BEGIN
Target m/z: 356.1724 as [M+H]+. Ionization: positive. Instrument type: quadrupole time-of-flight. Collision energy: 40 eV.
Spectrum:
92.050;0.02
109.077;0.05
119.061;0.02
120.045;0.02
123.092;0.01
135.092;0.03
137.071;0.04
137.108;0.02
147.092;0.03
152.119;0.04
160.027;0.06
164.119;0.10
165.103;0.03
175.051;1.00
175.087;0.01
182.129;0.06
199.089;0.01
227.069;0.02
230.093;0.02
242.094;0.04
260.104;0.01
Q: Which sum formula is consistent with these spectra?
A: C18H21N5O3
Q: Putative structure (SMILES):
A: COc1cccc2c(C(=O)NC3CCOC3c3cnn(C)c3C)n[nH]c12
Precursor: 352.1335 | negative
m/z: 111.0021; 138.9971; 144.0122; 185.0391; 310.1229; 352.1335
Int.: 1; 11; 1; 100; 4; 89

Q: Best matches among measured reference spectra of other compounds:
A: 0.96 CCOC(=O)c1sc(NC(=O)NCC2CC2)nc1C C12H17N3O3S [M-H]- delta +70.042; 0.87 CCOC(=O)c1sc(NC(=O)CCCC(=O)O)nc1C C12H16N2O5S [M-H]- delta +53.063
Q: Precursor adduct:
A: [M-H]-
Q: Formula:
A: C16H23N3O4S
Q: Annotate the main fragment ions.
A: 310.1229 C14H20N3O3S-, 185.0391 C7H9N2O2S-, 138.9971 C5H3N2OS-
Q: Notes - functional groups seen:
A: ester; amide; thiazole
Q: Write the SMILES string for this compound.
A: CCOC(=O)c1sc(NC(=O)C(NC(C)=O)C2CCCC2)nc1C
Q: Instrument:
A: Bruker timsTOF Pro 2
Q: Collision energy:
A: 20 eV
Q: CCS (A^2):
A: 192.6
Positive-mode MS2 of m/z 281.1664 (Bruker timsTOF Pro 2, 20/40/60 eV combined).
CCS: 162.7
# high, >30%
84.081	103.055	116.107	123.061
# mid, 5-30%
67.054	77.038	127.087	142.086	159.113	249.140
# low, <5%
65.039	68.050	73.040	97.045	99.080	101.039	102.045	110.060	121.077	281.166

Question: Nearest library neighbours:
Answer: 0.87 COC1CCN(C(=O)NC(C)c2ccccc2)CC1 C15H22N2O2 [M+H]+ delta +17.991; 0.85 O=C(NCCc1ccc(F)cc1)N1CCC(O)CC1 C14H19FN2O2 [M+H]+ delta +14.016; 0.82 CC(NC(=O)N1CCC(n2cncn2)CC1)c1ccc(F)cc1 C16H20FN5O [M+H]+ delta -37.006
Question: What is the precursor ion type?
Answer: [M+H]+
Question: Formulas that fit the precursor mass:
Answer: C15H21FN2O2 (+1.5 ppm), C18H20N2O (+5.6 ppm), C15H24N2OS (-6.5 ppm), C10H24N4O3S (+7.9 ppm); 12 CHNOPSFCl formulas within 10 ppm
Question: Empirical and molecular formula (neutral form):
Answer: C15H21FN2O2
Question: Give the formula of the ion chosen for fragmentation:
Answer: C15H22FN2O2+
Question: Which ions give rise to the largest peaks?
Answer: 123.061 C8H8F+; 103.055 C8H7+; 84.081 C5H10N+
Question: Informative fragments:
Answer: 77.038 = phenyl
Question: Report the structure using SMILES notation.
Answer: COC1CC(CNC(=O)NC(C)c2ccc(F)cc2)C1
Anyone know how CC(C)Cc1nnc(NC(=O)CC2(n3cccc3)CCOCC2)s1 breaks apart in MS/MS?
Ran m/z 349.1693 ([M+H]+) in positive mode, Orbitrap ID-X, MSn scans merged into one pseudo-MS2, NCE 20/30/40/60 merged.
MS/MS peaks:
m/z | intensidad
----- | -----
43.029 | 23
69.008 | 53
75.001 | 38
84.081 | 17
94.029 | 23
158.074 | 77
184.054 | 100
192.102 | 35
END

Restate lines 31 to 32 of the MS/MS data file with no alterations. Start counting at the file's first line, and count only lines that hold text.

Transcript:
Q: Best matches among measured reference spectra of other compounds:
A: 0.96 CCOC(=O)c1sc(NC(=O)NCC2CC2)nc1C C12H17N3O3S [M-H]- delta +70.042; 0.87 CCOC(=O)c1sc(NC(=O)CCCC(=O)O)nc1C C12H16N2O5S [M-H]- delta +53.063